The seasonally adjusted trade balance was in a E20.5 billion surplus in October. This was down from a marginally smaller revised E21.1 billion in September and the least black ink since July. The unadjusted surplus was E19.3 billion versus E21.7 billion a year ago.
The headline deterioration reflected a 0.5 percent monthly rise in exports that was more than offset by a 1.4 percent increase in imports. The rebound in the former followed a 1.1 percent decline in September while the advance in the latter came after a 0.8 percent drop last time. Compared with October 2015, exports were down an unadjusted 4.1 percent while imports were off 2.2 percent.
The underlying trend in the trade surplus is probably declining slightly. It would be more falling more sharply but for a near-11 percent spike in August the black ink has shrunk in six of the last seven months. Total net exports subtracted 0.3 percentage points off quarterly real GDP growth in July-September and the early indications are that it may have a small negative impact this quarter too.
The merchandise trade balance measures the difference between imports and exports of goods. The level of the international trade balance, as well as changes in exports and imports, indicate trends in foreign trade and can offer a guide to an economy's competitiveness.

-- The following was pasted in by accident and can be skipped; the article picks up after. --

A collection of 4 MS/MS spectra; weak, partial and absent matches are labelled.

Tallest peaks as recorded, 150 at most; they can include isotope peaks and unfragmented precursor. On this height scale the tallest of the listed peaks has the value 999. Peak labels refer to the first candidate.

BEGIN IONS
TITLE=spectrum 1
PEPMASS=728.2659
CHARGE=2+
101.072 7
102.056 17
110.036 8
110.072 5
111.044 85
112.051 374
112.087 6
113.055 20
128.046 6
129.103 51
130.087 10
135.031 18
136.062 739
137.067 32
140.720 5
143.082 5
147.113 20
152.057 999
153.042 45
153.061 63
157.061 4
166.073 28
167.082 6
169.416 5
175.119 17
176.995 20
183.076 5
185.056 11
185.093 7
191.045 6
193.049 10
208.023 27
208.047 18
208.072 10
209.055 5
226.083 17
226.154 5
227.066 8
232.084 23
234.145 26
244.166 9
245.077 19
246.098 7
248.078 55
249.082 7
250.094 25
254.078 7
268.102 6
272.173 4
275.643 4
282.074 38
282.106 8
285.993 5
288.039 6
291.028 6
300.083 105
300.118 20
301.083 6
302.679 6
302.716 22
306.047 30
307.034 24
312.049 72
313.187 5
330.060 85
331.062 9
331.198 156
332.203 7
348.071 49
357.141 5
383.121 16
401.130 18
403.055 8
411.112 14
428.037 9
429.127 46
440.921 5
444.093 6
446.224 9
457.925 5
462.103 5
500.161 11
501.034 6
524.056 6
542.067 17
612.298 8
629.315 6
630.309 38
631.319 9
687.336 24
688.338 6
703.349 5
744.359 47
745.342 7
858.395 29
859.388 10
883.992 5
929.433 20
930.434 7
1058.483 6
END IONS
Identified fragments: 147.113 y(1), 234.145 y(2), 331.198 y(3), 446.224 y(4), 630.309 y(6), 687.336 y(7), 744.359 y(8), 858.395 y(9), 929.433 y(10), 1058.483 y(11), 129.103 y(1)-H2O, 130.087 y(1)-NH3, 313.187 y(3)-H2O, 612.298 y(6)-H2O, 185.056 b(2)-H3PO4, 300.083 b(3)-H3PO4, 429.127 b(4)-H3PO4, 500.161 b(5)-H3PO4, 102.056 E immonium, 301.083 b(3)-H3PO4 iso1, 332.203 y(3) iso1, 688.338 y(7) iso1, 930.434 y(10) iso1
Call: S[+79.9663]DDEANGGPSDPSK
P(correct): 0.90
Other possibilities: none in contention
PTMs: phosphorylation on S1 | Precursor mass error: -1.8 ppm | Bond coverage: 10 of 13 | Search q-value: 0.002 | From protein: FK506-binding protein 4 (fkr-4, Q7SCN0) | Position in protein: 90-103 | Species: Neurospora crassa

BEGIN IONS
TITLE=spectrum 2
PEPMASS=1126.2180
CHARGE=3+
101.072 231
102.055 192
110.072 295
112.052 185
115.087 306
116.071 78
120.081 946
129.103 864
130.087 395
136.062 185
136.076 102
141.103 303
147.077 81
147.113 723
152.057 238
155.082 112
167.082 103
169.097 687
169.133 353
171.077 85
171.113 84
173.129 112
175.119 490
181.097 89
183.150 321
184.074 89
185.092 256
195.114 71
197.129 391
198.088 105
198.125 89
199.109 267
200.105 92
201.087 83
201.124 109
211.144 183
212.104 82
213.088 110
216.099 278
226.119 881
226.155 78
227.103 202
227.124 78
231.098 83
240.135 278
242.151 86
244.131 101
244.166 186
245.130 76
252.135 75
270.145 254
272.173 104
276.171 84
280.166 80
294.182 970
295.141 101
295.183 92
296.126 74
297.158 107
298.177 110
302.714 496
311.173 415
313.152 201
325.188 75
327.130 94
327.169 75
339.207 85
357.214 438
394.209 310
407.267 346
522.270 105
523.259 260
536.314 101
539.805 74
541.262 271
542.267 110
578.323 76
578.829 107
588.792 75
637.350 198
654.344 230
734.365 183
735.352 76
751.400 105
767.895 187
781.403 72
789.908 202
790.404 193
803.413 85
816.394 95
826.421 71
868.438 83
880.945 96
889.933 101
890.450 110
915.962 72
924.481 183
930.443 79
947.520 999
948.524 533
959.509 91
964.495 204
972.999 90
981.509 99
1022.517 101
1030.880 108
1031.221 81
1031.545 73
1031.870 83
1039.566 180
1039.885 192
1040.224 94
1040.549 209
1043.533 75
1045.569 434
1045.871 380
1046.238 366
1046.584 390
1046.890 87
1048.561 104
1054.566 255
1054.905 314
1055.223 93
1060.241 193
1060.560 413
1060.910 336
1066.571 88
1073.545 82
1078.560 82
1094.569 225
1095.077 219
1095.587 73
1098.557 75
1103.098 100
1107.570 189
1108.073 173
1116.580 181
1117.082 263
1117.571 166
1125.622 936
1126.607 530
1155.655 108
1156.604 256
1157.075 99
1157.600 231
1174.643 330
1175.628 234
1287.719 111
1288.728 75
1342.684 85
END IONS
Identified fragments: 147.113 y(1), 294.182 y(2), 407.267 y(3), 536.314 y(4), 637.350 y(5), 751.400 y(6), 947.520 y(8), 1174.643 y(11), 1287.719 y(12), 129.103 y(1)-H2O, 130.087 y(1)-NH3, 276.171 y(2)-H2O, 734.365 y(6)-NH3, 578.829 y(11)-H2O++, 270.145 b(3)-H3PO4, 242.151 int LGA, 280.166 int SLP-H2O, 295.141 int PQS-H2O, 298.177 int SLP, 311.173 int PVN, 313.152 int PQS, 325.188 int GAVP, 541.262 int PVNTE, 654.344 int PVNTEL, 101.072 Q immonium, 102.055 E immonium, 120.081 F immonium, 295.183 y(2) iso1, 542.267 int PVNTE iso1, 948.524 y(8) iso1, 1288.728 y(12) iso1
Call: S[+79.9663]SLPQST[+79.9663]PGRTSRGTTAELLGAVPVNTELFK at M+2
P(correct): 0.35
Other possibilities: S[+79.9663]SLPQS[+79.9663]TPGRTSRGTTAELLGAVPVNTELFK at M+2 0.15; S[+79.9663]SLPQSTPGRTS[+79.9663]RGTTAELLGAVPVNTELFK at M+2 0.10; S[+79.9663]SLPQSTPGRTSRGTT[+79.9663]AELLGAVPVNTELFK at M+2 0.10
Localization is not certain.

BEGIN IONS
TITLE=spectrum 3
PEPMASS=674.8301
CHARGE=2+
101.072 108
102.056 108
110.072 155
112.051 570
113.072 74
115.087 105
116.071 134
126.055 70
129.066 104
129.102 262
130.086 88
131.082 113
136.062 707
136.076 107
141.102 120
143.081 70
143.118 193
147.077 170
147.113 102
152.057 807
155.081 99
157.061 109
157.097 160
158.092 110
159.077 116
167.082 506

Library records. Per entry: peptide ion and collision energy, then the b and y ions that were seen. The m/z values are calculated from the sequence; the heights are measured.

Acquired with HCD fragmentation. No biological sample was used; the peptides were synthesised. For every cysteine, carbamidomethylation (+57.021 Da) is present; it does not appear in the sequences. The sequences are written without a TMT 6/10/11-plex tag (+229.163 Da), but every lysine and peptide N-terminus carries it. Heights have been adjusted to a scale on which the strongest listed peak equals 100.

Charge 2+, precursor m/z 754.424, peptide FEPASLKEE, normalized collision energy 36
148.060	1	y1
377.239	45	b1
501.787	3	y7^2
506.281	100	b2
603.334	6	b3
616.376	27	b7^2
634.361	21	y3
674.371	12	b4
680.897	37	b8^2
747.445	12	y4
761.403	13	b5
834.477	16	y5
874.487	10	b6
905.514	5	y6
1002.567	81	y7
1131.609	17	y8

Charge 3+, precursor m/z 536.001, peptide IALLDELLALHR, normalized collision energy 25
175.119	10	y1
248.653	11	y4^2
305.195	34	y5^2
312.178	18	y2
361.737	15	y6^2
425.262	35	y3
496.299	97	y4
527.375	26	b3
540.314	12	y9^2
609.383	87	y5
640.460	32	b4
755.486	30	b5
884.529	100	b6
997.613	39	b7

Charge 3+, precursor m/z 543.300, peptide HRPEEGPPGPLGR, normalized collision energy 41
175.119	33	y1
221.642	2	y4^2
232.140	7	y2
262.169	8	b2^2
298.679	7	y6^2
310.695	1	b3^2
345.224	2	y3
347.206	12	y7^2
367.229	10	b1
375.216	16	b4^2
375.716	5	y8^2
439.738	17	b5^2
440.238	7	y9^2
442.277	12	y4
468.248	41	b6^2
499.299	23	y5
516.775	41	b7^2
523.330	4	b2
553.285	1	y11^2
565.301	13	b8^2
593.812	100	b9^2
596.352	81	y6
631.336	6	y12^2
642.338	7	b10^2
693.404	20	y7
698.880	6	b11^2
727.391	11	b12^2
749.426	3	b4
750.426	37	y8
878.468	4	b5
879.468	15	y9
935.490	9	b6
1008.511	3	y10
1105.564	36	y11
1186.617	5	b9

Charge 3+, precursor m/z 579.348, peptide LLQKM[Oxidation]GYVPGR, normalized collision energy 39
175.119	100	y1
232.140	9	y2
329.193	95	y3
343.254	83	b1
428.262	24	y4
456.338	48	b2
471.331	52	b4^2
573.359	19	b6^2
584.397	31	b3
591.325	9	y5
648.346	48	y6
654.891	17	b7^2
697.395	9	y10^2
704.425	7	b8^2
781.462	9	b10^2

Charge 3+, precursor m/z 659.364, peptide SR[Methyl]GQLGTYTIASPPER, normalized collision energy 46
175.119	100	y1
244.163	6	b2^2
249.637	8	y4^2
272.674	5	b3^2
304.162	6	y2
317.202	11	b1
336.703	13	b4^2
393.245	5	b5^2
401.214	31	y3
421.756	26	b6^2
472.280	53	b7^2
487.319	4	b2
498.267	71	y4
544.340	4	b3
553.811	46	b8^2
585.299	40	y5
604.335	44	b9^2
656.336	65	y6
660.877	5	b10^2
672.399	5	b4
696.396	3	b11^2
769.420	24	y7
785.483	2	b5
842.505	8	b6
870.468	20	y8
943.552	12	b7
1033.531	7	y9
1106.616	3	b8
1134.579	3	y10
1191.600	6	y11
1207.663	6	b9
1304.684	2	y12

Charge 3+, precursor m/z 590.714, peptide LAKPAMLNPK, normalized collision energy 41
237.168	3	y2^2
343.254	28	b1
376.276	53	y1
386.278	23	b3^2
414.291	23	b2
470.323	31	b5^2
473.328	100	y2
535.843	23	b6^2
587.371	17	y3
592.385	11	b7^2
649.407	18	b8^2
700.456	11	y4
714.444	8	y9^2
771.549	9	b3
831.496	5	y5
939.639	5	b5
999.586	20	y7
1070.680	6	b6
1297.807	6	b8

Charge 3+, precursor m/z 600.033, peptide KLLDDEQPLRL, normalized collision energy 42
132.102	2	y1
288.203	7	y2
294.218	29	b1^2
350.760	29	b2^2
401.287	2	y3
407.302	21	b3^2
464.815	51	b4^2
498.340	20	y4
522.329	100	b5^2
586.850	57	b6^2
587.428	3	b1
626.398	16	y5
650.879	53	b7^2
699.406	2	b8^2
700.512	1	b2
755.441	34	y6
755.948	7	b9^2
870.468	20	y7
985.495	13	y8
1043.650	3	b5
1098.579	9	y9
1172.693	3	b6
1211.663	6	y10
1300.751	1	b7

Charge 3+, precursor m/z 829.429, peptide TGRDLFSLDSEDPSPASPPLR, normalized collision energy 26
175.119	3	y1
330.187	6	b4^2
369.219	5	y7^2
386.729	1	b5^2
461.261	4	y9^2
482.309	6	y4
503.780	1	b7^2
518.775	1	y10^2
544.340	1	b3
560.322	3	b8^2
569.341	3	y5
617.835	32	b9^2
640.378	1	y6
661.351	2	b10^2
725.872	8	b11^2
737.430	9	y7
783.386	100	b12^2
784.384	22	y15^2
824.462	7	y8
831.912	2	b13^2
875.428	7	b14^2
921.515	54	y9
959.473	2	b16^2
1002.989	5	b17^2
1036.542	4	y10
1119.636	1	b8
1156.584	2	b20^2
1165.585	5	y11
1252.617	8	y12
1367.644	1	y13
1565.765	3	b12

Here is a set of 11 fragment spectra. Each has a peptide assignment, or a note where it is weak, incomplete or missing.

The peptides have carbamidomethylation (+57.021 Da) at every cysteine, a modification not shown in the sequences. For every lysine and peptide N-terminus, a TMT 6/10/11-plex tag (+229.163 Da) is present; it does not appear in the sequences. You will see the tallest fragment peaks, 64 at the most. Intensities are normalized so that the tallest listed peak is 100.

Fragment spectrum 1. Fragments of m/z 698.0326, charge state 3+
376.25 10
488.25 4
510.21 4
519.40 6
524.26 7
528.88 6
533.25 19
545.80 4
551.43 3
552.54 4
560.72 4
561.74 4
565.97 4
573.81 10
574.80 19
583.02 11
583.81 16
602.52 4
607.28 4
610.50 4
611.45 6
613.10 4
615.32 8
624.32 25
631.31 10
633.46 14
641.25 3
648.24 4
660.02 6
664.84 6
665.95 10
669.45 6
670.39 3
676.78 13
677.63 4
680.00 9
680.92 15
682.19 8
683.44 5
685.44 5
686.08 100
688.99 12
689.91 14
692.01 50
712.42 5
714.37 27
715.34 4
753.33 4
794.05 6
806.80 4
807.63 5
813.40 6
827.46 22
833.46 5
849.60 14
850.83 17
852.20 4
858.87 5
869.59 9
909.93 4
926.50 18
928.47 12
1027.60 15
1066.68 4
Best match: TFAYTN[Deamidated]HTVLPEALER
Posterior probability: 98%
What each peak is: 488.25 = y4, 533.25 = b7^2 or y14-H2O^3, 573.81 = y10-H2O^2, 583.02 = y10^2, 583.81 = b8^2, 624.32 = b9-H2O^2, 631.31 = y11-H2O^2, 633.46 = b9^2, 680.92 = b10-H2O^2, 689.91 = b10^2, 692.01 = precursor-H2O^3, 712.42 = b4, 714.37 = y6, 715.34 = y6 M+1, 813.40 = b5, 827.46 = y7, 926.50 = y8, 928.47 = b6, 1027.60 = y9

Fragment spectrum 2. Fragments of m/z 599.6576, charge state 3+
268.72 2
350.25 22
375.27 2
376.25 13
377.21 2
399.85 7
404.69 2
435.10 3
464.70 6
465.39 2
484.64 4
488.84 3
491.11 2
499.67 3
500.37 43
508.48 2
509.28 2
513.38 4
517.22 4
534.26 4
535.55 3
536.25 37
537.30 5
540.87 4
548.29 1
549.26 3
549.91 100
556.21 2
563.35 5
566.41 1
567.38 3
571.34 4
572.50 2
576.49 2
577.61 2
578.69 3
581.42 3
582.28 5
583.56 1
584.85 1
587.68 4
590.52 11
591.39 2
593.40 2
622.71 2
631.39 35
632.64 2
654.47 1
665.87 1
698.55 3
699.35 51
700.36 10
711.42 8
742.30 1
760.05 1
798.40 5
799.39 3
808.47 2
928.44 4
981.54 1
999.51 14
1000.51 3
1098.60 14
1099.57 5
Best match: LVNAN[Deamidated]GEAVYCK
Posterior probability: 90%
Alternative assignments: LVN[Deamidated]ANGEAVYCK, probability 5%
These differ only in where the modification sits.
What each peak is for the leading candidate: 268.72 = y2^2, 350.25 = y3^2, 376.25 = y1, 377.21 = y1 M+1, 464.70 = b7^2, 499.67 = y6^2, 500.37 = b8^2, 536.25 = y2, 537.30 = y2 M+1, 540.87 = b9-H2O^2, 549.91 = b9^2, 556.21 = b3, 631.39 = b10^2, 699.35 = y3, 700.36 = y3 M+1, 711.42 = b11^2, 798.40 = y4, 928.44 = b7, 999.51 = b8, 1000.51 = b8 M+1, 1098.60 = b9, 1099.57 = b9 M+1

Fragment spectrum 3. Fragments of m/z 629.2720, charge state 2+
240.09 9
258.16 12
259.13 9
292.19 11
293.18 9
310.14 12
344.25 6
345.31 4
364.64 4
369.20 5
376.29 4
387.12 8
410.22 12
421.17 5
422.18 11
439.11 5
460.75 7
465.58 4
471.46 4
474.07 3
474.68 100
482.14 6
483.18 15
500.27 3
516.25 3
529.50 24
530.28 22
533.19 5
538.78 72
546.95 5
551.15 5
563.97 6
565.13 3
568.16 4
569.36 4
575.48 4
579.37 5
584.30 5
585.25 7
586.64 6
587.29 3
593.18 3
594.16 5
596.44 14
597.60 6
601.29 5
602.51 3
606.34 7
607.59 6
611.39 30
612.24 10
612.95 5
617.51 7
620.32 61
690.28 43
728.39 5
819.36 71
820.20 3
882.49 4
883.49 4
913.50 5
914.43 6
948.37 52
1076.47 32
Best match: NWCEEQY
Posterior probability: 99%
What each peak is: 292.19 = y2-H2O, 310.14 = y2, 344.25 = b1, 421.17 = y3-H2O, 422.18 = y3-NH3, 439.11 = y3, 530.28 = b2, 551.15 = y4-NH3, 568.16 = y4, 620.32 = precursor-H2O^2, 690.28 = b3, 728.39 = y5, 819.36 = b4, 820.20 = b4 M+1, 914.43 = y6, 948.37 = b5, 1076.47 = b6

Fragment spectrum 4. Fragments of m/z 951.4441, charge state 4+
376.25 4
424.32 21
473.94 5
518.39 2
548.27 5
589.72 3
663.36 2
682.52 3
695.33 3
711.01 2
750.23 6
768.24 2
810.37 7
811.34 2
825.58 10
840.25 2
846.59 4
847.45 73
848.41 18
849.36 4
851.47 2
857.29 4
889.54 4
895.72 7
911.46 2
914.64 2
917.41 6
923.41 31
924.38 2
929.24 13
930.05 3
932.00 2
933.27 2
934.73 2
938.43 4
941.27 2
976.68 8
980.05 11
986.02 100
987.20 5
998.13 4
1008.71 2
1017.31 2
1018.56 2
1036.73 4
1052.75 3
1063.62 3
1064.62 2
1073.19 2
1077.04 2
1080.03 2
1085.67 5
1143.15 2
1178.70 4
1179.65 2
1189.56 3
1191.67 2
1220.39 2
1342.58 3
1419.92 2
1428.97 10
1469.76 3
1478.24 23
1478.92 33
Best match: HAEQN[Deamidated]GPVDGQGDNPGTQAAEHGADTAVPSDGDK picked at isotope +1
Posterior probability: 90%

Changes in the level of imports and exports, along with the difference between the two (the trade balance) are a valuable gauge of economic trends here and abroad. While these trade figures can directly impact all financial markets, they primarily affect currency values in foreign exchange markets.
Imports indicate demand for foreign goods and services in Germany. Exports show the demand for German goods in countries overseas. Given the size of the German economy, the euro can be sensitive to changes in the trade balance. The bond market is also sensitive to the risk of importing inflation. This report gives a breakdown of trade with major countries as well, so it can be instructive for investors who are interested in diversifying globally. For example, a trend of accelerating exports to a particular country might signal economic strength and investment opportunities in that country.